Siegel & Coonerty, LLP
What these lawyers fail to recognize is that the number of views your videos generate are meaningless if the video fails to convert your viewer to a caller.
There is a misplaced belief that the more people who watch your video means that there is a greater likelihood that someone will call after watching your video. However, that’s the old ‘throw something at the wall and see if it sticks’ method of marketing. That’s not an accurate way to measure your marketing success.
In addition, Dave Kaminski from Web Video University points out that in a recent blog post What Counts As A Video View? You’d Be Surprised that “People tend to obsess over how many views their videos receive on sites like YouTube. Unfortunately, what they don’t understand is that a view often doesn’t mean much. And that’s because of how video views are tracked.”
Kaminski correctly points out that “Across the most popular video sites, if someone watches your video in it’s entirety, only half the video or only one second, that is counted as a view. But it gets better. If a viewer refreshes their browser, that gets counted as a view.”
The purpose of having video metrics is to evaluate how your video is doing in relation to your other videos, and in relation to other similar videos. While it is impossible to drill down to your competitors videos to the level that you need to do a true evaluation, there are some factors that will help you determine how you’re doing.
Lawyers are competitive by nature. They want to win. Just like they strive to have thousands of followers and fans on Facebook, Twitter and LinkedIn, the number of people who press the ‘like’ button is meaningless. You can’t truly know all those people, and you can’t possibly be close to all of them. It’s the same with video metrics.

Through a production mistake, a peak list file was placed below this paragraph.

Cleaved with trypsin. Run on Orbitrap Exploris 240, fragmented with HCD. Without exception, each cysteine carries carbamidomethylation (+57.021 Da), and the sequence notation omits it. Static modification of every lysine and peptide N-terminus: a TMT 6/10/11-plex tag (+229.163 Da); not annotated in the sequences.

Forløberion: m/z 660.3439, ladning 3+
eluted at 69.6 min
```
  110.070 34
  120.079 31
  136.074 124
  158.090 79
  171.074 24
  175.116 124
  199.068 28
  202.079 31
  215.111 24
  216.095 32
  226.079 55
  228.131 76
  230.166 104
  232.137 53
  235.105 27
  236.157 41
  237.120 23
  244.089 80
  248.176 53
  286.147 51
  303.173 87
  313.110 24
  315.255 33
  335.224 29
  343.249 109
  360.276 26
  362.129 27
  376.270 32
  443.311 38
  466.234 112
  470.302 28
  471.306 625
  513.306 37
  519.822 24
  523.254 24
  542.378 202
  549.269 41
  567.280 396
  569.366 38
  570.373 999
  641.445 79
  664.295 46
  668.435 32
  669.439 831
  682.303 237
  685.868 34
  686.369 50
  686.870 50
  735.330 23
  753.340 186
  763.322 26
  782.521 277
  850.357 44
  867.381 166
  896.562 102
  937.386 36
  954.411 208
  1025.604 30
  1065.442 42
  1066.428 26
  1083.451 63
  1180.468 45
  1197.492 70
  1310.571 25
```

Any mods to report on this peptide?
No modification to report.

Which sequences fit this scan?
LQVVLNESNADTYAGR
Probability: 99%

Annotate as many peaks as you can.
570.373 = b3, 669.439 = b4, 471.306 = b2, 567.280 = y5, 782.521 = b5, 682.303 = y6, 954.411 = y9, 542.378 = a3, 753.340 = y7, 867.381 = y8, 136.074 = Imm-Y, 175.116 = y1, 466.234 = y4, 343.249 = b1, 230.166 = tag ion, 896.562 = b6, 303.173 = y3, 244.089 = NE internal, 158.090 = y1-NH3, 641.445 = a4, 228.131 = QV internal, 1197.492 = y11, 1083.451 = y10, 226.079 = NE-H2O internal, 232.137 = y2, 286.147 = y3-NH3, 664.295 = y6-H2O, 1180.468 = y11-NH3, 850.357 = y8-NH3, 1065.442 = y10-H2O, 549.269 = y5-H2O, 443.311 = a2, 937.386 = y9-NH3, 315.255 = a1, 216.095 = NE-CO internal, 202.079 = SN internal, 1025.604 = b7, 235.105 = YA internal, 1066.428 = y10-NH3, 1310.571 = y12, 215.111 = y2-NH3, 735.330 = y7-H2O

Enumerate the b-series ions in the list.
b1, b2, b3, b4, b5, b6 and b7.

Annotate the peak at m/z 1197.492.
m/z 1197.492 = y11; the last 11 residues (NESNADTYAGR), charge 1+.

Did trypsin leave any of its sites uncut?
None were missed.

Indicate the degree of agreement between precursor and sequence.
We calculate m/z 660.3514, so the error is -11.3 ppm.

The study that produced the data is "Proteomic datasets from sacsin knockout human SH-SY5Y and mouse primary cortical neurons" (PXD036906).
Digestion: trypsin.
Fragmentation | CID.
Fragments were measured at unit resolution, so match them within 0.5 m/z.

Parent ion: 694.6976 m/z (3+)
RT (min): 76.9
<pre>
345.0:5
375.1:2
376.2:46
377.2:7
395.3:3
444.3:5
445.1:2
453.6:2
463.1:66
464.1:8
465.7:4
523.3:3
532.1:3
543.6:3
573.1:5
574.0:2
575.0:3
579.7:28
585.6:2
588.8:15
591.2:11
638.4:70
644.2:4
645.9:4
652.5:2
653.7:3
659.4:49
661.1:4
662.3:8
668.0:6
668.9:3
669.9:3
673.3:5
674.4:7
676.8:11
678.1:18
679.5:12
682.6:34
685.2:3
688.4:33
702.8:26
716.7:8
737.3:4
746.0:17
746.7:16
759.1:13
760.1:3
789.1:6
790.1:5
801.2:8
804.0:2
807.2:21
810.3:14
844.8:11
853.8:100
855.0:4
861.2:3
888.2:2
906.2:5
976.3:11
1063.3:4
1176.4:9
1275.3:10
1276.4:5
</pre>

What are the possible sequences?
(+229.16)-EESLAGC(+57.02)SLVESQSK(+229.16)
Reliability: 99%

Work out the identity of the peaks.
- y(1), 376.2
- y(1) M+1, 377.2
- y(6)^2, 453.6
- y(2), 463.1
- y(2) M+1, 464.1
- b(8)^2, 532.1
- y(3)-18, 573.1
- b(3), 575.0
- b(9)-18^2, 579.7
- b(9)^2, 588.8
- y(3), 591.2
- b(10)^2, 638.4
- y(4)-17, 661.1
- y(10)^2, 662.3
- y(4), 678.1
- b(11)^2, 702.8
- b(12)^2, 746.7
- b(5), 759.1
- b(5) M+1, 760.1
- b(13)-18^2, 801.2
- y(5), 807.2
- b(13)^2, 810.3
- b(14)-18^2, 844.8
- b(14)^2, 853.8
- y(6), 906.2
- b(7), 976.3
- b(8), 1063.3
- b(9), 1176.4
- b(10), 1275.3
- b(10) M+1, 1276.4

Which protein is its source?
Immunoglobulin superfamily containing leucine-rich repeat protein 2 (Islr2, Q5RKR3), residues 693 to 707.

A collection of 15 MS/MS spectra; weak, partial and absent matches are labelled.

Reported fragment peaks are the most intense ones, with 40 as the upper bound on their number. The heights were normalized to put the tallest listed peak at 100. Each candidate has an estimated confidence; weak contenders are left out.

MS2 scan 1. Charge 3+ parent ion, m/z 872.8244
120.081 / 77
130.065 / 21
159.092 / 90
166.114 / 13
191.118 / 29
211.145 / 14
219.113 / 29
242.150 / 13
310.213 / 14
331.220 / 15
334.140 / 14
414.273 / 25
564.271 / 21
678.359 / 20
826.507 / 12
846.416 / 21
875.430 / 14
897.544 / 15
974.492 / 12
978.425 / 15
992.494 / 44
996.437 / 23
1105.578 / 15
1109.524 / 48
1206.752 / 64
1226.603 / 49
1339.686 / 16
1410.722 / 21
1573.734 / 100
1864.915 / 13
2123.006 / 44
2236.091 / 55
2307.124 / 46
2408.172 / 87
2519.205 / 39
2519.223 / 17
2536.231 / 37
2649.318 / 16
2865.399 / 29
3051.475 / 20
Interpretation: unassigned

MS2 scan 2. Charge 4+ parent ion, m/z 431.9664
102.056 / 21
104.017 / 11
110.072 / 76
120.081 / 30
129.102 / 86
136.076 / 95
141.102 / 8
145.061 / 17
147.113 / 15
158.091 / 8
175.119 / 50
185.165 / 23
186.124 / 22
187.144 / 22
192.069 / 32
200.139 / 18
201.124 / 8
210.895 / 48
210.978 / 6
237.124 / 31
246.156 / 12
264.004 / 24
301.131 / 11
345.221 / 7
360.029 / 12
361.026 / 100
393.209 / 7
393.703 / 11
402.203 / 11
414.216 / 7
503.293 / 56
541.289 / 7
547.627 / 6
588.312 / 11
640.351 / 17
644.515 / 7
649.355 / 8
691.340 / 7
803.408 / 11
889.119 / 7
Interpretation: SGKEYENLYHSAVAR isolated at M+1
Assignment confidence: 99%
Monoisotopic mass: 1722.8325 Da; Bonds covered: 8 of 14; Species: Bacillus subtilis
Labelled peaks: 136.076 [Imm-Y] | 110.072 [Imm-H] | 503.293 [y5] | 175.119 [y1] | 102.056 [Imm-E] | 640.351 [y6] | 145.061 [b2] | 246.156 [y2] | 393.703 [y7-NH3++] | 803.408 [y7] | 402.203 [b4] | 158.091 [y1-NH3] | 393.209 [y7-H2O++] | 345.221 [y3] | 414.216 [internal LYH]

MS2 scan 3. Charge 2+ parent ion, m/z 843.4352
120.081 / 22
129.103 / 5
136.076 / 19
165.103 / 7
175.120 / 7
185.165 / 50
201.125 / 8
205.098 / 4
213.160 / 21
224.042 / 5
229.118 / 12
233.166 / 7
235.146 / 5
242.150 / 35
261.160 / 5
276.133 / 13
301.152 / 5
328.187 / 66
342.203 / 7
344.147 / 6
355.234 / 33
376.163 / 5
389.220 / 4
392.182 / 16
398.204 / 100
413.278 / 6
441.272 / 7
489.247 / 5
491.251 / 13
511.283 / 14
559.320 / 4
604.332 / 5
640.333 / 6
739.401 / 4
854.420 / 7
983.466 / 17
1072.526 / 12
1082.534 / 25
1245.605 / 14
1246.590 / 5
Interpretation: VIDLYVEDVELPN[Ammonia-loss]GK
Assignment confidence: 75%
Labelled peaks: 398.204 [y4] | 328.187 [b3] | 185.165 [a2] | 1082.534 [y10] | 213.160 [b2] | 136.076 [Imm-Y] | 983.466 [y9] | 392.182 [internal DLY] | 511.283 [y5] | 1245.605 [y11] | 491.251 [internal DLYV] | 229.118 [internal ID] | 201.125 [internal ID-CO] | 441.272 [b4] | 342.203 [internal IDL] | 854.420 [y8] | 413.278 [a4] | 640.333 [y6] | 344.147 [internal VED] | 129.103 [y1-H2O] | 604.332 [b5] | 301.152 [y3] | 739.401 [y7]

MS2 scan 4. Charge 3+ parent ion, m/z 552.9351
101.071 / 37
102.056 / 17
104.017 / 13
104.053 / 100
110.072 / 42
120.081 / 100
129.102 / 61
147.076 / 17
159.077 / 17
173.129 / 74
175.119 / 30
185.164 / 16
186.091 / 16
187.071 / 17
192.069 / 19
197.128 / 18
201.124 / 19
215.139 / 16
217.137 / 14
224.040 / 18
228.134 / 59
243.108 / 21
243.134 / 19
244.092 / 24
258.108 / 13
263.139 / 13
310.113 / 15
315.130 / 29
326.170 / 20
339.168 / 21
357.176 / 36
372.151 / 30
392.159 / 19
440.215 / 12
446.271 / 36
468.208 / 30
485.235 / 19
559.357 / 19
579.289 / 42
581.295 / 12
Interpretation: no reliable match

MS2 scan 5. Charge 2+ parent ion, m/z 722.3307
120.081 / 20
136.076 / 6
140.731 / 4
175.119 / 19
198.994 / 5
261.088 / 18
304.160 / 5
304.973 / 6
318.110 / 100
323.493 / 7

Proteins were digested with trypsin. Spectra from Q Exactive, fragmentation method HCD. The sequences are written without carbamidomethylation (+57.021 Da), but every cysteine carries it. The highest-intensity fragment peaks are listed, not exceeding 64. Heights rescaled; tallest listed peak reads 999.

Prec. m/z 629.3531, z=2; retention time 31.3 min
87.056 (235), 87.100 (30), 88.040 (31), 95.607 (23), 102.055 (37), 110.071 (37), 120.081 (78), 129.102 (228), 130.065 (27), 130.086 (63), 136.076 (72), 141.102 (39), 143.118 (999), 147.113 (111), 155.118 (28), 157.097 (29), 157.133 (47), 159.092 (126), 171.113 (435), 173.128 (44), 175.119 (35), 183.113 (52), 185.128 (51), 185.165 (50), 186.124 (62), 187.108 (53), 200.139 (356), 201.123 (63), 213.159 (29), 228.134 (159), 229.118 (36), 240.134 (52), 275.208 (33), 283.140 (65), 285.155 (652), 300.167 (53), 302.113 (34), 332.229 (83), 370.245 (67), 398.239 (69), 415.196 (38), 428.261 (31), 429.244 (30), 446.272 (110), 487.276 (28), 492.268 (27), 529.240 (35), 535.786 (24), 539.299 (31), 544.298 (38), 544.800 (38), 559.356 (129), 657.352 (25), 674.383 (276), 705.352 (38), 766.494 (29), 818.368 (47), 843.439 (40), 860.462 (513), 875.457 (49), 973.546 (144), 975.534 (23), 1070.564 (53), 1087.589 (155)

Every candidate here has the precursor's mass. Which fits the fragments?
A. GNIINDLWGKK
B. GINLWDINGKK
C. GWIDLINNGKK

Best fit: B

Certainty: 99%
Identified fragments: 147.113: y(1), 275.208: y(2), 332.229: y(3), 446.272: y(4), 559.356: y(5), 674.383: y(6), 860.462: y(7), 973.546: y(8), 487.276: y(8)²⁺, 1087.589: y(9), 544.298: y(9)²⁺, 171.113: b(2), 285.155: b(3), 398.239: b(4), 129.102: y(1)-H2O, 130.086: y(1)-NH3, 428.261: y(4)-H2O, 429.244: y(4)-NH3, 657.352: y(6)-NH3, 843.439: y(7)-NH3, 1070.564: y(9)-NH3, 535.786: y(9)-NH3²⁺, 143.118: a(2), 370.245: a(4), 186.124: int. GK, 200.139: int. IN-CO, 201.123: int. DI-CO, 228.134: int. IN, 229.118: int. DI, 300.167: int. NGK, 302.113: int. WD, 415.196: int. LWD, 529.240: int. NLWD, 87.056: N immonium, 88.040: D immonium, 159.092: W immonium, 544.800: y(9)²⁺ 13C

Sure I want to know how many people have clicked the ‘play’ button. I like to know if my videos are being watched to the end. I would enjoy knowing why someone has left my video mid-way to watch something else. However, those metrics are impossible to know. We can’t peek into the mind of the viewer while they are watching.
Here’s the bigger question. Let’s say you have that information. What are you going to do with it now that you know it? There are only two things that you can do with such information:
If you’re not going to revise the current video or use it to make new video, then the results of your video metrics are useless.
When your video has been viewed thousands of times on YouTube, it’s a nice ego-boost. However, if the video is not converting, then it doesn’t matter if it’s been watch 10,000 times or 10 times.
Your goal when creating video is to get your online viewers to convert to callers. If you fail to achieve that result then your video metrics are useless.
My recommendation is to focus on your content and forget about the number of views you get. Keep track of the people who call and which videos they watched that prompted them to call. Those are the best metrics that will tell you what’s working and importantly, what’s not.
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